Two large (30 cm2) peds of organic (LFH or O horizon) and mineral (B horizon) soil were collected at each forest stand on a different calendar date but an equivalent ecological date: 22–24 October 2013 in Eagle River, 4–5 November 2013 in Salmon River, and 22–23 November 2013 in Grand Codroy. This pre-freeze, post-growing season period typically exhibits relatively large and active microbial biomass in northern-latitude organic soils (Buckeridge et al., 2013). The Ah and Ae horizons were not present at all sites; therefore, they were not included in the incubation at any site. Each collection was shipped to the University of Kansas (4–5 d transit in insulated coolers, on ice) and processed immediately. Because regions were processed as separate experimental blocks we cannot separate the region and block effects. However, we confounded these factors knowingly, because we believed the ecological date and rapid processing were more important than minimal differences in laboratory practice between blocks.
2.2 Incubation and headspace gas collection
Aboveground vegetation (i.e., moss, herbaceous plants, and tree seedlings) was removed from the peds with scissors. The two peds of organic and mineral soil from each forest site were pooled within horizon and mixed by hand, producing an organic and mineral sample for each forest. This process was repeated nine times – for the three forests in each of the three regions. Subsamples (the fresh mass of the organic sample was 50 g, and the fresh mass of the mineral sample was 40 g) were placed in half-pint (237 mL) Mason jars. To test the potential for N2O producers and reducers from one horizon to interact with their counterparts in the other horizon, “combined” samples were also prepared: an open container of mineral soil (20 g) was placed within a jar next to organic soil (25 g) such that they had a shared headspace but were not physically mixed. Each sample was replicated for three temperature incubation scenarios (5, 15, and 25 ∘C), and three blank jars (no soil) were included for each temperature. To maximize the potential for denitrification, we promoted anaerobic conditions and substrate diffusion by evacuating headspace air and replacing it with He, and we adjusted the water-holding capacity to 80 % with a –N solution (δ15N 3000 ‰) that added 18 and 1.3 µg N g−1 dry weight (dw) soil to the organic and mineral soil samples, respectively (18× background levels at the time of sampling, although within the annual range of soil availability based on unpublished field data). Our approach was distinct from a potential denitrification assay, which calls for non-limiting C and additions to soils (Pell et al., 1996); instead, we intended to promote conditions conducive to denitrification using natural C pools and as close to natural concentrations as was feasible. Therefore, this experiment is not predictive of bulk soil N2O rates and instead explores controls on N2O rates in soil zones with low O2 concentrations. Such “hot spots” for biogeochemical cycles in soils are well-documented (McClain and others 2003).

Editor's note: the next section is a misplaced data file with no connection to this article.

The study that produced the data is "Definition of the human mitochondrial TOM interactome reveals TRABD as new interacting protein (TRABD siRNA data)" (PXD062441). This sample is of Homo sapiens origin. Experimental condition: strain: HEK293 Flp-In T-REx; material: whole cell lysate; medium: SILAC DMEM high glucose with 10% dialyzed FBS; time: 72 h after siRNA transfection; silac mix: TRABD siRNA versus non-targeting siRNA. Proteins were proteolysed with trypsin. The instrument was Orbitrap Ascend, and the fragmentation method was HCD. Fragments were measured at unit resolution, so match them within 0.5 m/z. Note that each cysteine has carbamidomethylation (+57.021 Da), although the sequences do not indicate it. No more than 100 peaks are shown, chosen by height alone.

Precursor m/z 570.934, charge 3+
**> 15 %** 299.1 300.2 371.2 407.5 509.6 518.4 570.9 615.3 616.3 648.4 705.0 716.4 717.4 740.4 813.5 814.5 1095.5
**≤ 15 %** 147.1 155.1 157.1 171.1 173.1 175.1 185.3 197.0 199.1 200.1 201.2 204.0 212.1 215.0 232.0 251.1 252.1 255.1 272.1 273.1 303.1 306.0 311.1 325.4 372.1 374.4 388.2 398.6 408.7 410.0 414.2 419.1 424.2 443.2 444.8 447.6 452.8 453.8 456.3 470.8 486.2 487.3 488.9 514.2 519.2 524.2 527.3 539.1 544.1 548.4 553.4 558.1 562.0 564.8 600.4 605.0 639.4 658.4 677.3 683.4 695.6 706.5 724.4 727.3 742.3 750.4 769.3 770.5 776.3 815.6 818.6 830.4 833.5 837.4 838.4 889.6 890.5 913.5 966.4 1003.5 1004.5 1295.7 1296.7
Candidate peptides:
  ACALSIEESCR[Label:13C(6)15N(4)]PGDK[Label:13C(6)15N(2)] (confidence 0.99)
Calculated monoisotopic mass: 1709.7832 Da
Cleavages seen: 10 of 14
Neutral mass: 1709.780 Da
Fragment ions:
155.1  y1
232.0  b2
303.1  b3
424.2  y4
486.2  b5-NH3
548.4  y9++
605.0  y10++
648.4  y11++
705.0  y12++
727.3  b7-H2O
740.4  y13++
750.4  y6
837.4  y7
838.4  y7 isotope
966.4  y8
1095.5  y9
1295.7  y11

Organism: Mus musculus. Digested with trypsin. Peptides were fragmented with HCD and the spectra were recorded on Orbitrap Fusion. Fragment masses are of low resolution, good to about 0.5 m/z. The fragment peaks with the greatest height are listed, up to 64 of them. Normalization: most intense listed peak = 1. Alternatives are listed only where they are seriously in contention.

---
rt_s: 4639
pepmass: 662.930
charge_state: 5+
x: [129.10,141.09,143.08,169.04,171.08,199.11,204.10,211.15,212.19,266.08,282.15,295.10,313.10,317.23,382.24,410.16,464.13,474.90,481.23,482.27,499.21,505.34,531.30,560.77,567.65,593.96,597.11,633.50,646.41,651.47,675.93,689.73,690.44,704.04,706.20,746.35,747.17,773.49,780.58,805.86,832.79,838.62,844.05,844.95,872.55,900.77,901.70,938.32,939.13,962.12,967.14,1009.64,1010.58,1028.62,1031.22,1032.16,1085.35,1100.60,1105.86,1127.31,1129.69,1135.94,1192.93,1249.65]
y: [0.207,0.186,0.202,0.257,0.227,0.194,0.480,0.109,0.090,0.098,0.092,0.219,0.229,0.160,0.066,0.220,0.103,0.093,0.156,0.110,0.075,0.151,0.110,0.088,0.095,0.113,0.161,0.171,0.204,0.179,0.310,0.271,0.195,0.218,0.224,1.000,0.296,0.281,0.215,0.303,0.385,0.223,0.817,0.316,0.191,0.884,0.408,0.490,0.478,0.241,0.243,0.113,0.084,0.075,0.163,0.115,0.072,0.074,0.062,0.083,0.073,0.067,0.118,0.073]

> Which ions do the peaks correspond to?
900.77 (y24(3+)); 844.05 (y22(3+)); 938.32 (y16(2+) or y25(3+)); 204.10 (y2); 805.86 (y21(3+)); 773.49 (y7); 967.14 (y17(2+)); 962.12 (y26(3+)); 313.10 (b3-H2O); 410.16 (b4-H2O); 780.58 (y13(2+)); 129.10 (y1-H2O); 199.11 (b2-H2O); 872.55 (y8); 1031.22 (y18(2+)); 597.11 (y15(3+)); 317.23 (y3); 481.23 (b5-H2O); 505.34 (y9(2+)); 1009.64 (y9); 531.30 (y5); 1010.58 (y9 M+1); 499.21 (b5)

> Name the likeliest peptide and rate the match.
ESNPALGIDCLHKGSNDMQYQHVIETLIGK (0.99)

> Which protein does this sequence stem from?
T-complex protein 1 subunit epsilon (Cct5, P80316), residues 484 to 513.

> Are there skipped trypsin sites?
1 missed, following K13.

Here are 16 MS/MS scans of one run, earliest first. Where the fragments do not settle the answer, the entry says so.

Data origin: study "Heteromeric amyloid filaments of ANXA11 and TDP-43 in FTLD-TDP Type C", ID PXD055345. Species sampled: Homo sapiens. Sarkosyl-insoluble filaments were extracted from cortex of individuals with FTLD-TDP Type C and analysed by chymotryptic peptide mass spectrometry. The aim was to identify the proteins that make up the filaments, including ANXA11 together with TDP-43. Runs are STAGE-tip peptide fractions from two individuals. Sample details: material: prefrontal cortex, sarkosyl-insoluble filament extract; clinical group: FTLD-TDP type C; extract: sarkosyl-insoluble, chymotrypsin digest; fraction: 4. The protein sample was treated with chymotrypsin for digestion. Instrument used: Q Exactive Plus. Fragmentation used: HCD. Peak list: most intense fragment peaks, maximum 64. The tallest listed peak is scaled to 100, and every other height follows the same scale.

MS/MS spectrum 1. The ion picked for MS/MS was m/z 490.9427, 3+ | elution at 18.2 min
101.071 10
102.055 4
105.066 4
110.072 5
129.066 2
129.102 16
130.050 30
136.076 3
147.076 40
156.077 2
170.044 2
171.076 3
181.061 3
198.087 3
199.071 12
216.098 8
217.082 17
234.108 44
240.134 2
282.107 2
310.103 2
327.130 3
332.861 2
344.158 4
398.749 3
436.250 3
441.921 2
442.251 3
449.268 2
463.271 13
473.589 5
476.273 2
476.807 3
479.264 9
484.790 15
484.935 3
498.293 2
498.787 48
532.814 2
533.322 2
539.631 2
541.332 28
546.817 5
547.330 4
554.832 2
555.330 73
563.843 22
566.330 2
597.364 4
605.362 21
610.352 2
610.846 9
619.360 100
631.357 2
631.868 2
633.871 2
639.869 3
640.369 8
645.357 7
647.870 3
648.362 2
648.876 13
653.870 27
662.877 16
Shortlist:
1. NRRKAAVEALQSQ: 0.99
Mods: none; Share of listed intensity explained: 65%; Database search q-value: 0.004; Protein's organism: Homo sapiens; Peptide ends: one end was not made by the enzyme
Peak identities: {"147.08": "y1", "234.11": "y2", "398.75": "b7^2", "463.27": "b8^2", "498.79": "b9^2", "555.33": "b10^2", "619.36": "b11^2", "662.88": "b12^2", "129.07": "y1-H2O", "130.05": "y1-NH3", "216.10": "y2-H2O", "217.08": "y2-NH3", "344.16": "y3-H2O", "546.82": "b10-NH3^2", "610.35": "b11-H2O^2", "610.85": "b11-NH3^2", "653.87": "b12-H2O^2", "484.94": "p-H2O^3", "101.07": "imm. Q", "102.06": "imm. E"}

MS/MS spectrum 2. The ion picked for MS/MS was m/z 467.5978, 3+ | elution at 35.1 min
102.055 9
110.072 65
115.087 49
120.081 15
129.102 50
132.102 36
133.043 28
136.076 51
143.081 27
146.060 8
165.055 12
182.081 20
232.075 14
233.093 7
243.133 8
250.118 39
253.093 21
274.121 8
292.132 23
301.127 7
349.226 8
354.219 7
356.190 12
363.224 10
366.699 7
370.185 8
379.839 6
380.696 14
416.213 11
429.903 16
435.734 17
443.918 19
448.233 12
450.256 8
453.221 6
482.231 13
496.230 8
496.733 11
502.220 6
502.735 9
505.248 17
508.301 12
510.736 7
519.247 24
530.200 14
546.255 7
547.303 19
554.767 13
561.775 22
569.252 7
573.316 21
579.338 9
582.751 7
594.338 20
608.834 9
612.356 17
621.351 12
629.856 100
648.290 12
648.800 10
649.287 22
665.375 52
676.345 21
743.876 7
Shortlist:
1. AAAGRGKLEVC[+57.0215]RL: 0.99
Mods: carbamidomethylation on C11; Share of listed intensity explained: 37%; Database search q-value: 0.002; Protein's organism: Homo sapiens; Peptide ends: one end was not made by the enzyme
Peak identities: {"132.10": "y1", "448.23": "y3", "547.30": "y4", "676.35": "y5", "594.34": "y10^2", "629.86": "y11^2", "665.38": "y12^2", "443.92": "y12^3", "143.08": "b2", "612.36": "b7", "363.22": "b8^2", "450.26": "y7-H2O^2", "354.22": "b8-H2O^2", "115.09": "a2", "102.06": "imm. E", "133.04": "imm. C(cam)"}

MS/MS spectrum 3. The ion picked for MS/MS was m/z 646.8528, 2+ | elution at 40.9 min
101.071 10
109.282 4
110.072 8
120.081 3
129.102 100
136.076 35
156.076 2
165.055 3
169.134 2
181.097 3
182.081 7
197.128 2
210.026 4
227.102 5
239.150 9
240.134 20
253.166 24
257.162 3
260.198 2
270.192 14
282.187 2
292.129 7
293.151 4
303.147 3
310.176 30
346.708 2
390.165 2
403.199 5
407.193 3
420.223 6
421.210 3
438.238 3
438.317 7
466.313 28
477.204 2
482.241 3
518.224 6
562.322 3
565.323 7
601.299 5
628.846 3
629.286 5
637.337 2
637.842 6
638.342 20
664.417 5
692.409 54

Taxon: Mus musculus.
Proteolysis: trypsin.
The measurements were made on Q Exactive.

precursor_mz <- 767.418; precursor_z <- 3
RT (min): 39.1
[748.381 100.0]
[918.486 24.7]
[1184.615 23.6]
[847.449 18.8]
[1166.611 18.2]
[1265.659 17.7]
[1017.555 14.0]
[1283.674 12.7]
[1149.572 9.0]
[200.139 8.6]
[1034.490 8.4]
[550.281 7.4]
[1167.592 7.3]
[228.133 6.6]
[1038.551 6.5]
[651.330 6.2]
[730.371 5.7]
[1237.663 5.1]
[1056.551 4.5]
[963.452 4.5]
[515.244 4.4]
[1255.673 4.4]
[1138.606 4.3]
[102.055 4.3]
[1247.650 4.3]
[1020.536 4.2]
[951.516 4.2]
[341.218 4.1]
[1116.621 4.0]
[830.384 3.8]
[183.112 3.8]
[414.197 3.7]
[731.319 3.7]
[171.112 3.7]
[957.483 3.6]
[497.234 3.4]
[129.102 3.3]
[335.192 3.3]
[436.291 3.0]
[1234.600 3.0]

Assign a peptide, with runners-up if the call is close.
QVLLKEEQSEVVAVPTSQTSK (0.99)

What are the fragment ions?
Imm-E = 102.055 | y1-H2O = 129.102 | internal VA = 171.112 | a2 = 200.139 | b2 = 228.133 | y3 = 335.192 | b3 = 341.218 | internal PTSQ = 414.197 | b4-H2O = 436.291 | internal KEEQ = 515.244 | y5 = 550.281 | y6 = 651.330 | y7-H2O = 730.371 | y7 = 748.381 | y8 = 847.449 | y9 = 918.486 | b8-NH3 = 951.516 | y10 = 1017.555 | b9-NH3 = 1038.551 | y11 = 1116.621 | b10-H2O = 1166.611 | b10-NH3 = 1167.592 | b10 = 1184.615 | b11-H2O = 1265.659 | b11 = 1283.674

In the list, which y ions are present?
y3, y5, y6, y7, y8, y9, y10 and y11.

Over 60 h of incubation, we collected headspace gas eight times for determination of the N2O concentration. The first sample was collected immediately after initiating the incubations, the second sample was collected at ∼3 h, and further samples were then collected every 10 h. At each collection point, 14 mL of headspace gas was removed with a needle and gastight syringe and injected into pre-evacuated 12 mL borosilicate vials with a silicone septum and aluminum crimp (Teledyne Instruments, Inc., CA, USA); at the second and last collection an additional 14 mL of headspace gas was removed and injected into pre-evacuated Exetainers (Labco Ltd., High Wycombe, UK) for isotopic analysis of N2O in the headspace. After each gas sampling, He of an equivalent volume was injected into the incubation vessels to maintain pressure in the containers. At the end of the incubation all jars were opened and soils were destructively harvested to quantify soil inorganic N as well as for DNA extraction.